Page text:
Few topics get me riled up like that of exercise gimmicks and the outlandish claims made by their promoters that saturate the fitness industry. Spend a few sleepless hours watching infomercials this weekend, and you will see an endless line-up of products and programs all claiming the ability to transform anyone in any condition into a supermodel in only a few minutes a week. The fitness consumer has become (or should become) increasingly skeptical of these claims, and that will help prevent them from wasting their hard-earned money.

In recent years, a relatively new exercise technology has entered the fitness scene. At first glance, the thoughts of quack infomercials start to pop into the minds of exercise enthusiasts and consumers properly trained in skeptical spending. However, in the case of whole-body vibration (WBV) exercise, support actually exists in the form of neuromuscular physiology and scientific research regarding its use in an exercise regimen. Even though there is still much to be learned about the proper application and implementation of WBV into a well-rounded fitness routine, researchers and exercisers have already seen numerous benefits.
What is Whole-Body Vibration Exercise?
In order to take advantage of the benefits of WBV, it is important to understand the concept of WBV exercise, the potential physiological mechanisms at play and what we know and don't know. WBV exercise uses controlled vibration, usually in the form of a platform or scale, to deliver gentle, consistent and safe levels of vibration into the body. Vertical oscillations result in increased acceleration of body weight, amplifying gravitational forces, triggering neuromuscular reflexes and altering the function of several physiological systems. First used among astronauts to reduce bone mineral loss during space flight, vibration technology has advanced considerably in the last decade, and commercial devices are now readily available. Research on WBV exercise has exploded in recent years, and we are now starting to get a better picture of what this technology can offer exercisers ranging from injury rehabilitation to athletic performance enhancement.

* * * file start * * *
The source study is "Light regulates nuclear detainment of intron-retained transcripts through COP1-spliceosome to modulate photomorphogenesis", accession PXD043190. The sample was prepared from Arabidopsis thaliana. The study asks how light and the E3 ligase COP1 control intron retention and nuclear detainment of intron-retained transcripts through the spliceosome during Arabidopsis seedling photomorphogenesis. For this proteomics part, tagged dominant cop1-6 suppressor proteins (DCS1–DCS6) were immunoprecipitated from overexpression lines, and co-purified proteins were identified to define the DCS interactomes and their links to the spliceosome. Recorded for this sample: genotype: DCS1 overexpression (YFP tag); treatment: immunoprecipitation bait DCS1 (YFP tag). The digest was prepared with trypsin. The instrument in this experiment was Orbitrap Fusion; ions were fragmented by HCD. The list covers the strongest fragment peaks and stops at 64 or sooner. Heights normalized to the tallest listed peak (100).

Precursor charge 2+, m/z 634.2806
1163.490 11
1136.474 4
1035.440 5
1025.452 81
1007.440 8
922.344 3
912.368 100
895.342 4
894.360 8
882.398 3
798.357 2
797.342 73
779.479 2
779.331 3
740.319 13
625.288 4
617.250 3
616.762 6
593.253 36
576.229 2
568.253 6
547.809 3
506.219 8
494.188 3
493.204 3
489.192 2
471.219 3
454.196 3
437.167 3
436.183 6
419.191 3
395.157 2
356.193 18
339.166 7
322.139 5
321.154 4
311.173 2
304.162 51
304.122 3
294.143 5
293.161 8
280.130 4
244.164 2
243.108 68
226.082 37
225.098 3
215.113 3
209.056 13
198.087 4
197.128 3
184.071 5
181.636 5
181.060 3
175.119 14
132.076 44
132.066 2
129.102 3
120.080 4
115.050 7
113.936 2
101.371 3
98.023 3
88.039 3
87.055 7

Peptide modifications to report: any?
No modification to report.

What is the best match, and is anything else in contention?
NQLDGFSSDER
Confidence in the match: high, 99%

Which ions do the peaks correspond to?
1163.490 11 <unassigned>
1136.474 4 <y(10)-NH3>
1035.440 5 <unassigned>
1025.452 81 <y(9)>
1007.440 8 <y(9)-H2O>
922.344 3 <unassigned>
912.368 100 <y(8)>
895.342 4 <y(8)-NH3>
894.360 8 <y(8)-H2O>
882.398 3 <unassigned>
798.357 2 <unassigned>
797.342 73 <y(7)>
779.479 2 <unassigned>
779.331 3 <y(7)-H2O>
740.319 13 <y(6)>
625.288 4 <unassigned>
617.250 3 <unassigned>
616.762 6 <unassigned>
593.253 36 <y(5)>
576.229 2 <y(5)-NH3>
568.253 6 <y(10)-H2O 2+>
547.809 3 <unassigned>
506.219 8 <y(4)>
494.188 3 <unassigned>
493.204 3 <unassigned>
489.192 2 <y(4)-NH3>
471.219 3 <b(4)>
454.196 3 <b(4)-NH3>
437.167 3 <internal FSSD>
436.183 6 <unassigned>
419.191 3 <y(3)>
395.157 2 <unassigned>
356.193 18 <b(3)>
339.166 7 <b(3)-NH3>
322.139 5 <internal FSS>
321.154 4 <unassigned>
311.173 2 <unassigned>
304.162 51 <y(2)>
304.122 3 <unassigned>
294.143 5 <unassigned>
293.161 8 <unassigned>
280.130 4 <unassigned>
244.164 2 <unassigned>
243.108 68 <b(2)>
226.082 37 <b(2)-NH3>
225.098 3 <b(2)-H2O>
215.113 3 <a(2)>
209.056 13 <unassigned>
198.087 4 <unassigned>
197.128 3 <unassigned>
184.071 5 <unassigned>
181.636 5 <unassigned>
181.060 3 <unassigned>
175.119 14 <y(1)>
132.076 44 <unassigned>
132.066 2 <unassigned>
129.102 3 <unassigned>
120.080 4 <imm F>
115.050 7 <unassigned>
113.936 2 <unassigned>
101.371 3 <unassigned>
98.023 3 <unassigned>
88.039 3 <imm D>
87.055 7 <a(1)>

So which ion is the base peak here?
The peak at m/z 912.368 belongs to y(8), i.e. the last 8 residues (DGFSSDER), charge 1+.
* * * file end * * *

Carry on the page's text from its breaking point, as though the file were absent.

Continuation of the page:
Muscular Fitness
WBV has been shown to enhance muscular strength when used alone or in conjunction with conventional resistance training exercise. While research and reviews of this research often demonstrate conflicting results, overall trends show an expected eight to 15% increase in muscular fitness over a 12-week WBV training program.

A unique application that I have been examining in recent years with college football players is the use of WBV as a "pre-exercise" prior to the performance of a conventional resistance exercise. For instance, we have measured 10-15% increases in the amount of weight that someone can lift in the free-weight back squat if they perform 30 seconds of squats on the WBV platform prior to performing the squat. The use of WBV as added supplement or primer for other exercises is expected to enhance the effectiveness of the training program with enhanced overall fitness improvements.

WBV increases the amount of muscle tissue activated during exercise as well as the speed at which contractions occur. In our lab at AT Still University, we have consistently measured increases in muscle activity ranging from 40-60% when compared to exercises without WBV.

Pedro Marin, an adjunct faculty at AT Still University who has been working with WBV for almost 10 years, says, "I have conducted analyses of muscle activity with and without WBV and have found that increased muscle activity is a very consistent outcome when WBV is applied. I am no longer simply examining whether or not an increase occurs, because we know it does. Now I am pin-pointing amplitudes and frequencies that will maximize that increase in muscle activity."

Mr. Marin's research has shown that there is a relationship between the amplitude and frequency of the vibration that determines the optimal prescription. Most research shows that greatest muscle activation occurs at frequencies around 30 Hz. He also suggests that a maximum of one-minute sets are most effective due to the level of muscular fatigue that builds up.